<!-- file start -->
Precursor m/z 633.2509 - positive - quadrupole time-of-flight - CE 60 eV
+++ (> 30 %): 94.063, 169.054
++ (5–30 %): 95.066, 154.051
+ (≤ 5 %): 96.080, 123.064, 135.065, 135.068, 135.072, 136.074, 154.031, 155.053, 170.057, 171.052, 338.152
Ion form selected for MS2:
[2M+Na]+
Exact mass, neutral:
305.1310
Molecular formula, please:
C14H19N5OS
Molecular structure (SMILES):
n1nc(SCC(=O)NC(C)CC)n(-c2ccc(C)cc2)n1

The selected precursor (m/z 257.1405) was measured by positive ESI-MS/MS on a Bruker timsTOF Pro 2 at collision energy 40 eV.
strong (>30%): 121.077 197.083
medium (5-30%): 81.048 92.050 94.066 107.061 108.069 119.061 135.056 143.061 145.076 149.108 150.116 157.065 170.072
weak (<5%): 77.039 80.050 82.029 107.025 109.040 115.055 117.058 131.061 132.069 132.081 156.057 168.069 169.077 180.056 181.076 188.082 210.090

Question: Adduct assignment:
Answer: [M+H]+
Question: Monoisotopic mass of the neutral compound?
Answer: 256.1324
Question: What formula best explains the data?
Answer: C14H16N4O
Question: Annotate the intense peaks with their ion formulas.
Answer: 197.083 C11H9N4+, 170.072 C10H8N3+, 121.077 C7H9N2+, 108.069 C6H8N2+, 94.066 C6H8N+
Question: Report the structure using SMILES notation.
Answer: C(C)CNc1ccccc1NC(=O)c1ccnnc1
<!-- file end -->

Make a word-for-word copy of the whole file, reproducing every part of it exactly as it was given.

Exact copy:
Precursor m/z 633.2509 - positive - quadrupole time-of-flight - CE 60 eV
+++ (> 30 %): 94.063, 169.054
++ (5–30 %): 95.066, 154.051
+ (≤ 5 %): 96.080, 123.064, 135.065, 135.068, 135.072, 136.074, 154.031, 155.053, 170.057, 171.052, 338.152
Ion form selected for MS2:
[2M+Na]+
Exact mass, neutral:
305.1310
Molecular formula, please:
C14H19N5OS
Molecular structure (SMILES):
n1nc(SCC(=O)NC(C)CC)n(-c2ccc(C)cc2)n1

The selected precursor (m/z 257.1405) was measured by positive ESI-MS/MS on a Bruker timsTOF Pro 2 at collision energy 40 eV.
strong (>30%): 121.077 197.083
medium (5-30%): 81.048 92.050 94.066 107.061 108.069 119.061 135.056 143.061 145.076 149.108 150.116 157.065 170.072
weak (<5%): 77.039 80.050 82.029 107.025 109.040 115.055 117.058 131.061 132.069 132.081 156.057 168.069 169.077 180.056 181.076 188.082 210.090

Question: Adduct assignment:
Answer: [M+H]+
Question: Monoisotopic mass of the neutral compound?
Answer: 256.1324
Question: What formula best explains the data?
Answer: C14H16N4O
Question: Annotate the intense peaks with their ion formulas.
Answer: 197.083 C11H9N4+, 170.072 C10H8N3+, 121.077 C7H9N2+, 108.069 C6H8N2+, 94.066 C6H8N+
Question: Report the structure using SMILES notation.
Answer: C(C)CNc1ccccc1NC(=O)c1ccnnc1